Pharmaceutical companies GlaxoSmithKline (GSK) and Pfizer have said that it is too early to say what the implications are for their Irish staff after a partnership between the firms to create a €10.85bn consumer health division.
GSK plans to split into two businesses, one for prescription drugs and vaccines, the other for over-the-counter products, after forming the joint venture with Pfizer’s consumer health division.
It will lead to the creation of a consumer health company with a market share of 7.3% which is well ahead of its nearest rivals Johnson & Johnson, Bayer and Sanofi, all on around 4%.
GSK and Pfizer will combine their consumer health businesses, with sales of £9.8bn (€10.85bn) and 68%-owned by the British company, in an all-equity transaction.
GSK employs around 1,700 people in Dungarvan, Cork, Dublin and Sligo, with 90% of the world’s Panadol produced in the Waterford site. GSK also produces Voltorol, Sensodyne and Corsodyl in its consumer health division.
GSK announced in August that it was to close its Sligo site by 2021, where it manufactures skincare products, with the loss of 165 jobs.
However, staff are said to be confident its Dungarvan facility will form a major part of the new venture’s operations in the future.
GSK’s Cork staff will be unaffected by the deal, as it forms part of the firm’s pharmaceutical division.
A spokeswoman for GSK said: “Subject to approvals, we would expect to close the deal in the second half of 2019. The separation is expected to take place within three years of this so we will have a lot of time to understand the implications, if any, for our sites in Ireland.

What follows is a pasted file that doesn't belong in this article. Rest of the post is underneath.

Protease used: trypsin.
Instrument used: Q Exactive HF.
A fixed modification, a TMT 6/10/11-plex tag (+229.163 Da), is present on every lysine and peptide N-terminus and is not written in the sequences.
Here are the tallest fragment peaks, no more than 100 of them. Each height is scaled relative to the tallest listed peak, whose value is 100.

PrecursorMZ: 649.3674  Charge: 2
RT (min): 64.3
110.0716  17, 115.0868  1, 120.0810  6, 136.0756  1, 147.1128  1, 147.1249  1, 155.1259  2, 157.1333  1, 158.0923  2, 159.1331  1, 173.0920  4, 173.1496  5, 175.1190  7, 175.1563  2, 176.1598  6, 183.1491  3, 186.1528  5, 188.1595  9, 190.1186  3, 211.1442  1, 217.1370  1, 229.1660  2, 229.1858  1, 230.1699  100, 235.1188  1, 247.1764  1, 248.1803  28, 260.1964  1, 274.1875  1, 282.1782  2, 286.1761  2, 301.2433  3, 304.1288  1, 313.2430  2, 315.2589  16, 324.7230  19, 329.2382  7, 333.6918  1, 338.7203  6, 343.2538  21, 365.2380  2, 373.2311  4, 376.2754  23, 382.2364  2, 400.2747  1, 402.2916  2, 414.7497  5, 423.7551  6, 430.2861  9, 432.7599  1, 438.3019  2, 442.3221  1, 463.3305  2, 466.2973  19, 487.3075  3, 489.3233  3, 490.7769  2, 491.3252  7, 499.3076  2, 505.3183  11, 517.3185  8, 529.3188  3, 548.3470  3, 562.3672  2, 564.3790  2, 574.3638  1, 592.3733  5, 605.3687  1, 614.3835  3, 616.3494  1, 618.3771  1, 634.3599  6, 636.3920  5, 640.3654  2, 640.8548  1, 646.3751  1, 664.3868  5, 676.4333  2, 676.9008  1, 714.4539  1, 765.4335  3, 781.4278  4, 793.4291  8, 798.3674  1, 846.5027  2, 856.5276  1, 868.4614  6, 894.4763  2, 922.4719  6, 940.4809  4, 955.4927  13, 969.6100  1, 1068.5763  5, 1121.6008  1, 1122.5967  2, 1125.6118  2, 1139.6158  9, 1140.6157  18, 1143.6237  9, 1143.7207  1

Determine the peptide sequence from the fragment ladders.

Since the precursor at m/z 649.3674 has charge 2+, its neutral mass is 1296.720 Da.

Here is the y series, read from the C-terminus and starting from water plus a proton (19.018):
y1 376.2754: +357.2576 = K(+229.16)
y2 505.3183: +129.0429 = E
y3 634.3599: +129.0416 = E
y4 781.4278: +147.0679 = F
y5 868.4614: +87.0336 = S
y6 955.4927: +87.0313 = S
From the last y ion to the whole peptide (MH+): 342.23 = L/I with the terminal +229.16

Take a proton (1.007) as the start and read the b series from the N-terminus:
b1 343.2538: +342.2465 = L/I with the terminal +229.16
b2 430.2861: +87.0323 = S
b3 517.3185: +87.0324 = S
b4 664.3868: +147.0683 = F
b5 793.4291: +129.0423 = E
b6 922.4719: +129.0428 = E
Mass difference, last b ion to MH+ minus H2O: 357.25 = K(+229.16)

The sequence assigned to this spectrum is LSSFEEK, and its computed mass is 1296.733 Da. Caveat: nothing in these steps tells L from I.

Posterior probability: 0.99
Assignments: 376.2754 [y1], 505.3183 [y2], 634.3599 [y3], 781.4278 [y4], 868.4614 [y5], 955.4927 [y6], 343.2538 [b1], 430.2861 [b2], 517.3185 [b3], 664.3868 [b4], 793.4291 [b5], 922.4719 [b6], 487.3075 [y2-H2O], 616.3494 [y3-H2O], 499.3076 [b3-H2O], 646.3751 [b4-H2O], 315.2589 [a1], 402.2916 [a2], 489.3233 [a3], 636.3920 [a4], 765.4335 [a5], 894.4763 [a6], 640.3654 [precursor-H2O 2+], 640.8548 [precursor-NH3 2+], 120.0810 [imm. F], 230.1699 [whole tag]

Until then, it is very much business as usual and we will continue to keep our employees informed over the coming months and years as things progress.
Pfizer also said the impact locally could not be gauged until the deal went through.
A spokeswoman said: “It’s too early to comment on whether there will be any local impact as the closing of this transaction between Pfizer and GSK is subject to customary closing conditions, including required antitrust [competition] approvals and receipt of cost shareholder approval.”
For Pfizer, the deal resolves the issue of what to do with its consumer health division, which includes after an abortive attempt to sell it outright earlier this year.
The firm is one of Ireland’s largest private employers, with a workforce of more than 3,200 in six locations, including 600 in Ringaskiddy in Cork, from where it exports bulk pharmaceuticals, the active ingredients in its medications for humans and animals.
However, no consumer products, which include Advil painkillers and Centrum vitamins, are manufactured at its Irish plants.
Shares in GSK rose more than 3.75%, while Pfizer shares rose 0.75%.